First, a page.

US Postmaster General begs Congress for flexibility in cost cuts
WASHINGTON Feb 13 (Reuters) - U.S. Postmaster General Patrick Donahoe pleaded with lawmakers Wednesday not to block the financially strapped Postal Service from moving ahead with plans to end Saturday first-class mail delivery.
Last week, the Postal Service rattled lawmakers and other stakeholders when it announced plans to end delivery of first-class mail, magazines and direct mail on Saturdays, starting in August. The plan, the Postal Service said, would save the agency $2 billion a year when fully implemented.
No law requires the Postal Service to deliver mail six days a week, but Congress included a provision in legislation to fund the federal government each year that has prevented the USPS from reducing delivery service.
The current funding measure expires in March, and would free the Postal Service to change its delivery schedule unless Congress prohibits it in the next spending resolution.
But some lawmakers and trade groups have argued that the savings from this plan are too small compared to the $20 billion budgetary gap the Postal Service needs to fill.
"The financial problems of the Postal Service are getting bigger every year," Donahoe said. "Congress can avoid a future scenario in which the Postal Service requires a taxpayer bailout - which could be in excess of $45 billion dollars by 2017 if we don't change our business model."
The Postal Service, which lost nearly $16 billion last year, has been grappling with tumbling mail volumes as Americans communicate more online, and has struggled under the weight of massive required payments for future retiree health benefits.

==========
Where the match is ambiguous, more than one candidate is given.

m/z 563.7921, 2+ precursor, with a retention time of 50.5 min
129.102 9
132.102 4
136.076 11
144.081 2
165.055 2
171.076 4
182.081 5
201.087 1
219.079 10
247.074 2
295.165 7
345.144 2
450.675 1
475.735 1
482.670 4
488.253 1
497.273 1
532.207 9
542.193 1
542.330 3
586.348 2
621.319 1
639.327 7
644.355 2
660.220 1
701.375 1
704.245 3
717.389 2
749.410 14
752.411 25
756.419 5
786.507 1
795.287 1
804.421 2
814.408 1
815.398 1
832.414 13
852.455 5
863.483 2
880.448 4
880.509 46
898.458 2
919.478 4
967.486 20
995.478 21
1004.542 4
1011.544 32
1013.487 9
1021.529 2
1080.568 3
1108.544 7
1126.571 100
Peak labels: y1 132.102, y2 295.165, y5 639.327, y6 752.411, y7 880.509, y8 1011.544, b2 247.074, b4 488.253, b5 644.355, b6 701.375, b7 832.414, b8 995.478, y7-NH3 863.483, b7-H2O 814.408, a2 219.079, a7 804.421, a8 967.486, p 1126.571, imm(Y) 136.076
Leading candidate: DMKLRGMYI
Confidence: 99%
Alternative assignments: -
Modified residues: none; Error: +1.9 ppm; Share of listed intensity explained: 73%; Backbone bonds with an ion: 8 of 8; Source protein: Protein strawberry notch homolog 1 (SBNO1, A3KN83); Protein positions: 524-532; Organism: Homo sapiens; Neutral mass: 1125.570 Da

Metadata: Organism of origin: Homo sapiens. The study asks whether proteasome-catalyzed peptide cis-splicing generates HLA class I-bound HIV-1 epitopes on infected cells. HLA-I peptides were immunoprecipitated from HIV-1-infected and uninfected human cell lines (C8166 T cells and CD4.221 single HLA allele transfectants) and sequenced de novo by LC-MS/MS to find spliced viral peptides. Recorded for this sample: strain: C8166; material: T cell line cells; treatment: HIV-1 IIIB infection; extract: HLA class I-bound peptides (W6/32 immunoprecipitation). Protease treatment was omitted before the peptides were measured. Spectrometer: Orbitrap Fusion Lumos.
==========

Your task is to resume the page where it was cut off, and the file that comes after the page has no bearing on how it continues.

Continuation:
It has repeatedly urged Congress to pass legislation to restructure its operations and allow it to get on better financial footing.
Lawmakers at a Senate committee hearing agreed that urgent postal legislation was necessary, but not over how to save the Postal Service.
U.S. Representative Darrell Issa, California Republican who wants new legislation to help the Postal Service, said in testimony that other countries such as Australia, Canada, Finland and Spain have been successful in shifting to five-day delivery, and the USPS can do the same and save money.
"It's very clear that ultimately, either the rate payer or the taxpayer will have to pay the $20 billion in debt of the Postal Service," Issa said.
Current laws, Donahoe said, limit the flexibility of the struggling mail carrier to implement changes that would help it become more profitable and offer new products and services. He wants lawmakers to allow the agency to control its own employees' healthcare funding.
The Postal Service pays $13.1 billion annually in healthcare costs, including mandatory payments into its future retirees' healthcare fund. The Postal Service has blamed much of its financial troubles on this prefund mandate put in place by a 2006 law.
Over the last six year, the Postal Service has eliminated more than 190,000 jobs, Donahoe said, in attempts to cut costs. But it still needs Congress to free its hands to handle more of its affairs.
"If legislation is not enacted - and soon - to provide the necessary reforms and flexibilities to achieve savings and generate new revenues, we will all be back here again, discussing the same issues," Donahoe told the Senate Committee on Homeland Security and Governmental Affairs.